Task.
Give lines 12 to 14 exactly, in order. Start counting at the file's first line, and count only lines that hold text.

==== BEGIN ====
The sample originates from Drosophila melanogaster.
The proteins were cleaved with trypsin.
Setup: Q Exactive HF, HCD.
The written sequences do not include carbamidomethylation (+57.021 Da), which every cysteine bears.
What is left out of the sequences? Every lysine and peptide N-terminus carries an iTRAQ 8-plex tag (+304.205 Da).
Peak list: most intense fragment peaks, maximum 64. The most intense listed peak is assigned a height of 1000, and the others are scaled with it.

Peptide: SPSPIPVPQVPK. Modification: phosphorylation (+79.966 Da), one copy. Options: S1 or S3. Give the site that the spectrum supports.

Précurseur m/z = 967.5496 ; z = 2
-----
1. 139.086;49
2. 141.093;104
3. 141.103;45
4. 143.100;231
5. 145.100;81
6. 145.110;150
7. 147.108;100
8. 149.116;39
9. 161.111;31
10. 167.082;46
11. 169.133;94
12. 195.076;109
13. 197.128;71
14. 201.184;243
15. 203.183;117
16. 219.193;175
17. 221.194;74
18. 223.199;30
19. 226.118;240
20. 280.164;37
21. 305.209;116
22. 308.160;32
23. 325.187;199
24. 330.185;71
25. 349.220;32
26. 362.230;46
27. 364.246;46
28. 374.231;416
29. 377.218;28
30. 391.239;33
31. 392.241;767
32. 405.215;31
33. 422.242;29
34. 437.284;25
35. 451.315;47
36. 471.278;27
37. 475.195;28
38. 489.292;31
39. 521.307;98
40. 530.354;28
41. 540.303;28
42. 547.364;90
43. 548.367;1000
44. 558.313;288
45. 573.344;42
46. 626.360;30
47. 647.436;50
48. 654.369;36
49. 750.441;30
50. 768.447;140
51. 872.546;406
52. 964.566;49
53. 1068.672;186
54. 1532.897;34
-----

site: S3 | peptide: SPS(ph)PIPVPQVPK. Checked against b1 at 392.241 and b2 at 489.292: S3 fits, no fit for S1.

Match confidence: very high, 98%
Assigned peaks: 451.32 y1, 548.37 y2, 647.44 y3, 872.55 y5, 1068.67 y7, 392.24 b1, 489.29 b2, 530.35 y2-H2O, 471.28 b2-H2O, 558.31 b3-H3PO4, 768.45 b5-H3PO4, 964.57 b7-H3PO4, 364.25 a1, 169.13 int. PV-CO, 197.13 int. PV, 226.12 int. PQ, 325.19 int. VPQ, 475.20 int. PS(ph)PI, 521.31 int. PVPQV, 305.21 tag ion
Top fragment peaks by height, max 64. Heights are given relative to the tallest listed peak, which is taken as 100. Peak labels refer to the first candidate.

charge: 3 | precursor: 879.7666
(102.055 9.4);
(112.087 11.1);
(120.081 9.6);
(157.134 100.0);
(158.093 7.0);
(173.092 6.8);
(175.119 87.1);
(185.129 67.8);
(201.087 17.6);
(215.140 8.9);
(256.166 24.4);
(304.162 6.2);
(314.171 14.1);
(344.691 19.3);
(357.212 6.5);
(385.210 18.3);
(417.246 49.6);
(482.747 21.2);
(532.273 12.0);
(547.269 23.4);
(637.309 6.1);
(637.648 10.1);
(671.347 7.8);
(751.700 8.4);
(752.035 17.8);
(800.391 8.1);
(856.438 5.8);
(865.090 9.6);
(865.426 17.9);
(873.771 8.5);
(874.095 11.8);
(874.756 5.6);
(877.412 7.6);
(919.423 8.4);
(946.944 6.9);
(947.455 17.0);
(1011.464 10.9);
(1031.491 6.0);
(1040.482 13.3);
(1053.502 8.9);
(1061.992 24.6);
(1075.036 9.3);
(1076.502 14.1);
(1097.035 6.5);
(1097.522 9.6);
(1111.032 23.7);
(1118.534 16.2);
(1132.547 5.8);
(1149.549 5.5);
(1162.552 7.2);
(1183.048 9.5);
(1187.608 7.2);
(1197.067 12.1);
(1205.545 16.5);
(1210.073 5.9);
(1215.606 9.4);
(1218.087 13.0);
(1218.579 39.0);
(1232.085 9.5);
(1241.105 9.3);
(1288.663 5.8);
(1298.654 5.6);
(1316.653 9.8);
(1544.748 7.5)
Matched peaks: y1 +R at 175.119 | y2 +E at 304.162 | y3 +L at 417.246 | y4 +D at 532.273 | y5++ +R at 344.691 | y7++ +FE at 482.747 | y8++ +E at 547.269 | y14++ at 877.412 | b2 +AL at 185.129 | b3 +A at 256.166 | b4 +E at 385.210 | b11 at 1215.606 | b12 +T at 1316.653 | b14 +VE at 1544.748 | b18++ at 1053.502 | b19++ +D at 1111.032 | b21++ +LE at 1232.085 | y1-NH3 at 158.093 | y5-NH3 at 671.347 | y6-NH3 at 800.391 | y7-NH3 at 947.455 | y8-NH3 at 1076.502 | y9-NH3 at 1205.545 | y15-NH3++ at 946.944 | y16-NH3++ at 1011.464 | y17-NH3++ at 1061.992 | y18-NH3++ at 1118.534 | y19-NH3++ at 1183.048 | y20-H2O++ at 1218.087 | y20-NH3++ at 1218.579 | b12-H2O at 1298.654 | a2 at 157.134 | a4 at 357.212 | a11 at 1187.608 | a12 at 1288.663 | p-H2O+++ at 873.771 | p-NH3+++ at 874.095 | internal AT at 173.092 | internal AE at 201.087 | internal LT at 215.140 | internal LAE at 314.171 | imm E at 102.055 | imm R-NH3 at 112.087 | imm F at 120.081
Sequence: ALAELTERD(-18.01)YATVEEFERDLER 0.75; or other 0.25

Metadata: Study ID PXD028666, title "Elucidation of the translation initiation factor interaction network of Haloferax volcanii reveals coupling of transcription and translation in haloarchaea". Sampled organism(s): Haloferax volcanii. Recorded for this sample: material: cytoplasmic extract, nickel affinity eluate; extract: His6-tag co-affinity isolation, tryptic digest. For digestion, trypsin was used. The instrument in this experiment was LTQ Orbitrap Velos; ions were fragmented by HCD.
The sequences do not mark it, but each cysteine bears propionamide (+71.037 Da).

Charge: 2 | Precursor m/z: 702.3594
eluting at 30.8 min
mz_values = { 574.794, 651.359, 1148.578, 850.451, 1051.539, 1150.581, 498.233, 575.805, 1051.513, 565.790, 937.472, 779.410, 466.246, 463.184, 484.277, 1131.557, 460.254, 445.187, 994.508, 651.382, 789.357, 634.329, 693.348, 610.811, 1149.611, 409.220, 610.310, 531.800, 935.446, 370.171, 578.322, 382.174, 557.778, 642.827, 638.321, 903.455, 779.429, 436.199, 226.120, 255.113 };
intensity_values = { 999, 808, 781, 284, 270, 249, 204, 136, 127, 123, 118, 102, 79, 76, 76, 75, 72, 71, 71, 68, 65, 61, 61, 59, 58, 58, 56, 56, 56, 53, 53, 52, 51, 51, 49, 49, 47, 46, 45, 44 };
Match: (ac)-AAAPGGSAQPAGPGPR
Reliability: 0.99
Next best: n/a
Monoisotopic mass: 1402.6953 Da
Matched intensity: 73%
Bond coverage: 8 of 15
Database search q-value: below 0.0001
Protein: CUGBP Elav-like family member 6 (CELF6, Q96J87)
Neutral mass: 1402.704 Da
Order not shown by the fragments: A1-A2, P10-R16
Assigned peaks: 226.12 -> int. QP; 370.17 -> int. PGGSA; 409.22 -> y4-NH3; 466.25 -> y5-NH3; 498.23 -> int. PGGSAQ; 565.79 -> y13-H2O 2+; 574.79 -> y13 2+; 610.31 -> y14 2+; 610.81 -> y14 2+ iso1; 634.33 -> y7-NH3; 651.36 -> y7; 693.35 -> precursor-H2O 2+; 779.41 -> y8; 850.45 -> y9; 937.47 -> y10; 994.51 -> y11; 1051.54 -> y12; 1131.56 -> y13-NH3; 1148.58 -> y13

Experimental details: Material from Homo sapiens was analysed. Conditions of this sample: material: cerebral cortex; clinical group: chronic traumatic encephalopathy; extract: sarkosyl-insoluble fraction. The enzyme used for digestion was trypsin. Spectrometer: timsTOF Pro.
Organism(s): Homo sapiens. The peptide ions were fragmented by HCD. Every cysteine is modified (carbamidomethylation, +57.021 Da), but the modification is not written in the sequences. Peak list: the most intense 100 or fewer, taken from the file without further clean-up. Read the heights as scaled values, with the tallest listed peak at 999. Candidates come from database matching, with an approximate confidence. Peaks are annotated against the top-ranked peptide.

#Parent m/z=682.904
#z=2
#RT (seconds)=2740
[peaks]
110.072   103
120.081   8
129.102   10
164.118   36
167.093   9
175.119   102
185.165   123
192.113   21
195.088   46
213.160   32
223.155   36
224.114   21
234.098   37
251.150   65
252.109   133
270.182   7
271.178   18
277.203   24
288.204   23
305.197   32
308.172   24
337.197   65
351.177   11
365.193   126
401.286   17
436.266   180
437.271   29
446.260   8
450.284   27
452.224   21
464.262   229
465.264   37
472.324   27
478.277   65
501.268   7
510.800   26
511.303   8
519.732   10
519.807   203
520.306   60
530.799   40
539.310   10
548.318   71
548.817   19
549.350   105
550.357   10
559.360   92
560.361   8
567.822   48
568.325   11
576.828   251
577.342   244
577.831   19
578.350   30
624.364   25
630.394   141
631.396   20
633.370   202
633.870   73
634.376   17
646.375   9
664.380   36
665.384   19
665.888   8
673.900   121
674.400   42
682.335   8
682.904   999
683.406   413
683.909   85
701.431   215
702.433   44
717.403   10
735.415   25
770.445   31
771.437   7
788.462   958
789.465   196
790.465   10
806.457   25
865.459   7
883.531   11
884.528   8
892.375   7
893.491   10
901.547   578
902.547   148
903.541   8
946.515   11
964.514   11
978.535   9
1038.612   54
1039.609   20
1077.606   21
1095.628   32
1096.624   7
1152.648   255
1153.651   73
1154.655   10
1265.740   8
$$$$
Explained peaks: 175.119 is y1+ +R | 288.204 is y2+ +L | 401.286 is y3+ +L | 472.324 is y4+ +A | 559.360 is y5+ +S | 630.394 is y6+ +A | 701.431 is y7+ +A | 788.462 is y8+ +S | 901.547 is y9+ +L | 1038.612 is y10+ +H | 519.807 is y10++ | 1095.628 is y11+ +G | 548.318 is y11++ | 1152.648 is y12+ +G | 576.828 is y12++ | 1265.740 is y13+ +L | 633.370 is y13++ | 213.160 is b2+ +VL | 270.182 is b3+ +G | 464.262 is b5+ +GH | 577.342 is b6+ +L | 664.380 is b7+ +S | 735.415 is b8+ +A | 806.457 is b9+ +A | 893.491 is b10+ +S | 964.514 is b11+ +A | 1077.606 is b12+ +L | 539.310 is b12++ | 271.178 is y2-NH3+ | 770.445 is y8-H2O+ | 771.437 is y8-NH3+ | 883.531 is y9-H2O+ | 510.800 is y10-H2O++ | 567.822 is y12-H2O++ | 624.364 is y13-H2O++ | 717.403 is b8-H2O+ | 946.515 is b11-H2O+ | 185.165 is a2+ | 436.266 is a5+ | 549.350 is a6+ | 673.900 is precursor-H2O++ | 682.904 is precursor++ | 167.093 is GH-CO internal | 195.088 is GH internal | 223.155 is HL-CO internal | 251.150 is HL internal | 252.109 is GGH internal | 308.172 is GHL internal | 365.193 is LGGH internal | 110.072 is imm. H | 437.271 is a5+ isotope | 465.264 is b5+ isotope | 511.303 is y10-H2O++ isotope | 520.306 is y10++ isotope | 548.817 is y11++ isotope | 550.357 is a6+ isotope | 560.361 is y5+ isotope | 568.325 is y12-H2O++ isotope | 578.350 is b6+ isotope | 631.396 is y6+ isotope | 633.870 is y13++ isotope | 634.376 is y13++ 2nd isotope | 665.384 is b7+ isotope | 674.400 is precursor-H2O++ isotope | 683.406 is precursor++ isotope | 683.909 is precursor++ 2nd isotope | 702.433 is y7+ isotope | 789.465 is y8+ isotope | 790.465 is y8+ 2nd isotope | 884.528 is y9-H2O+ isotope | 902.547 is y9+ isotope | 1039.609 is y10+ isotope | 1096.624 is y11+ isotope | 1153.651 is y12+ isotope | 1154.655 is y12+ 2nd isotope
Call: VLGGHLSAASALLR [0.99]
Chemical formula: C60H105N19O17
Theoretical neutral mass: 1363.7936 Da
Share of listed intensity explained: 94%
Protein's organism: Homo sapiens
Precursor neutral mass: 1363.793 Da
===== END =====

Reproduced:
3. 141.103;45
4. 143.100;231
5. 145.100;81